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Welcome to Dan Becker's Guitars and Music Site, a personal web site with articles on playing the guitar, music theory, guitar chords and scales, performances, technical investigations, and helpful hints. This page contains a number of music theory charts and their explanations. The Guitars home page is the parent page of this document, and the Performances Charts page is a commonly requested page on this site.

Music Charts Quick List

This section lists the charts with no explanation and no images. Scroll down below to get more details and small preview of each chart.

Music Charts Detailed List

Below is a list of the articles, charts, and cheat sheets I've made on playing guitar and music theory. Click on the image or the link to view or download the chart. Note that many charts have a transparent background layer and will let the print paper show through. On some image viewers the chart might appear strange with a black or colored background. Set the background to white, or resave the chart with no transparency to make this go away. More articles and charts are on the way.

  • Big chord chart
    Dan's Big Chord Chart

    This chart shows a large number of open and moveable chords. To the left of the guitar fretboard are many common open chords, arranged in columns by chord letter E-F-G-A-B-C-D. Horizontally the diagrams represent chord types, for example major, minor, seventh, sustained. To the right of the guitar fretboard are common moveable chords, arranged in columns by 6, 5, and 4 string versions. Notes on the fretboard help you remember where to move the chord.

  • CAGED major chords CAGED minor chords
    Dan's CAGED Forms Chart - major chords
    Dan's CAGED Forms Chart - minor chords

    These charts shows the common chord shapes for C, A, G, E, and D, also known as the CAGED chords. The first chart shows the open and moveable forms of the CAGED major chord shapes, For instance, not only do you see the open C chord, you also see the barred C chord at the 2nd, 4th, 7th, 9th, and 12th frets which let you play the D, E, G, A, and C forms of the chord. The second chart shows the open and moveable forms of the CAGED minor chord shapes.

    Each chord shows the degree of the note in color. Roots are colored red, thirds yellow, flat/minor thirds in orange, and fifths in blue. Use these charts to improve your hand strength and play chords at different parts of the fretboard. Play the chords horizontally, vertically, and diagonally for a good workout. You can also get nice chord voicings by playing partial chords, for example the top three strings. Some chords are most recognizable when the root note is the first string played. (Here is an older version of the chart that gives CAGED finger placements.)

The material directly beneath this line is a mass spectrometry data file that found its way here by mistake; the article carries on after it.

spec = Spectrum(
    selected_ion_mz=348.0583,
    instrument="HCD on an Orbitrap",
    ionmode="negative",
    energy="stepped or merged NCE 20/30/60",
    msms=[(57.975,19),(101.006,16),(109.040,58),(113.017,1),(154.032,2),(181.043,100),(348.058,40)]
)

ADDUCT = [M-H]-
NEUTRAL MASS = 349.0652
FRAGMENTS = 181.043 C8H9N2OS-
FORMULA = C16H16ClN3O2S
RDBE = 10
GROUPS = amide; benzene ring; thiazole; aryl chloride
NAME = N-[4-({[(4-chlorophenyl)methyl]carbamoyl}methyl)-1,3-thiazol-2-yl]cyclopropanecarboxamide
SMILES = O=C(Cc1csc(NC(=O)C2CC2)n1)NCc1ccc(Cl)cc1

• Big scale chart with fingering Big scales chart (with degrees)
    Dan's Big Scales Chart (with note degrees)
    Dan's Big Scales Chart (with fingering)

    These charts shows notes for many common scales - Major, Minor, Major and Minor Pentatonics, Blues, and Country Blues (also known as Relative Blues, or Inverted Blues). The first chart has notes annotated with finger placements. The second chart has notes annotated with degrees of important notes. For example, the Major scale row shows Rs, 3s, and 5s, which are the roots, thirds, and fifths of each octave. On the left is the name of the scale along with a handy little graphic showing the step intervals from note to note (for example the major scale has intervals whole-whole-half-whole-whole-whole-half). The colored notes show which of the 12 notes of the diatonic scale are included in the chord. For instance, the minor scale has the root, 2nd, minor 3rd, 4, 5, flatted 6th, and flatted 7th notes. Then each CAGED form of the scale is shown along with numbers showing where to place your fingers. Roots are shown in red. Notice how the scale forms are repeated on different rows. In fact the major and minor row shapes are the same form, shifted one column, and with the roots in a different place. One additional change is on this chart is the position of the blues scales. This emphasizes the similarity of the Major, Major Pentatonic, and Country Blues scales on the first, third, and fifth row. There is also similarity of the Minor, Minor Pentatonic, and Blues scales on the second, fourth, and sixth rows. Since the Blues scales can span 5 frets, these scales have a little <> notation which means to shift your hand position up or down, or a little ^ notation which says you can get the note with an extension of your index or pinky finger. Use this chart to practice scales and important triads.